C J Talks About : The Funeral Service Profession — Pt. 2
Part 1 began with a little background of my personal work ethic, that I felt people should know. I will readily admit that I tend to be very strict about holding myself to high standards. This applies to most aspects of my life, not only work. This can cause me to be a bit judgmental of others, I suppose. I think it is difficult NOT to compare myself to others; it is also difficult to avoid using my ‘measuring stick’ in sizing them up as I observe how they work or interact with others, etc. I think most people would agree that we all tend to do this.
So, Part 1 ended with a rather harsh personal opinion about a particular peer. That view is admittedly colored with much personal hurt, and, dare I admit, ‘hatred,’ now more than at the time I worked with him. His dislike of me, or envy, fuelled a mission he had: to see me gone, out of his way. He got his way in the end.
After I had recovered from my back injury, I returned to work. With the aid of the mechanical lift, I was working to my full capacity and more. For a year, I was functioning better than ever, preparing bodies, overseeing that area’s overall service and operation. Additionally, I was tasked with answering the phones after hours, taking death calls (first calls), and I had no problem doing my job until the end of that year. That is, unfortunately a post-injury mile-marker. The employer has the OPTION (at the end of 12 months) to continue my position, or can decide my lifting accommodation is something they do not want to allow. Of course, that manager jumped on the opportunity to “opt out” and I was pointed to vocational rehab and trained to do other work.
I was out of my life’s ambition, to be a funeral service professional. To me, it was the end of my world, as I knew it. I have never gotten over it. That person eventually met his own demise in that career as well. As evil as it may sound, I was happy to learn about it. It gave little comfort to me, though, because I cannot get over how it all ruined my life. Still, ten years later, I mourn the loss of my livelihood, my life’s calling to help others as they deal with death. It was a crushing blow for me, mentally, spiritually, and totally. Of course I ‘moved on’ and went to work again, but not in funeral service.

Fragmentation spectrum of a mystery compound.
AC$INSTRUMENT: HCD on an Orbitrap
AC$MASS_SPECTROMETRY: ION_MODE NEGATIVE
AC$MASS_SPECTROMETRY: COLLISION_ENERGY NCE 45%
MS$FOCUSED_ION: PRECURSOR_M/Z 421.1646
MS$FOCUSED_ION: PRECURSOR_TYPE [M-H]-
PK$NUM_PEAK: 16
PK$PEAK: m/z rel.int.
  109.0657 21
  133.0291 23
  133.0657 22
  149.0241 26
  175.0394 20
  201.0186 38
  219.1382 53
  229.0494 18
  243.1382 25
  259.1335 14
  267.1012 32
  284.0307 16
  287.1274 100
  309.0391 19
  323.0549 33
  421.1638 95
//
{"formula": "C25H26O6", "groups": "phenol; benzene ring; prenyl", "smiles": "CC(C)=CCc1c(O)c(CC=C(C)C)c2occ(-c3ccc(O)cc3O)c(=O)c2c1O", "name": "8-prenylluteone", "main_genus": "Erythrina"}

A ray of light, thus hope, recently appeared: by deciding to take up blogging about my experiences, I have found that perhaps I can still help others, and therefore may still have some purpose after all. I want to thank my ‘followers’ and my readers very much for your engagement here. I am so grateful to you for the opportunity to answer questions or give you a little peace of mind over a concern that you have had. IT MEANS THE WORLD TO ME. Thank you, thank you, and thank you!
However, to answer that question about what I believe to be true, generally, of people working in the profession:
- Yes, without a doubt, I will say 99.8% of them are truly dedicated to serving with conscience, compassion, empathy, and utmost integrity. They are giving your loved one the privacy, dignity, and RESPECT you expect, as they secure and prepare them for final disposition (cremation or burial).
- Yes, they are trustworthy. They do take great care to listen, help, and focus on details.
- Yes, it is of utmost importance to them, that they are delivering to you, the client-family, the information, resources, and options available so that you may make the best choices possible as you plan a meaningful tribute to your loved one’s memory.
BOTTOM LINE: THEY DO CARE.
© 2013, C.S. Thompson.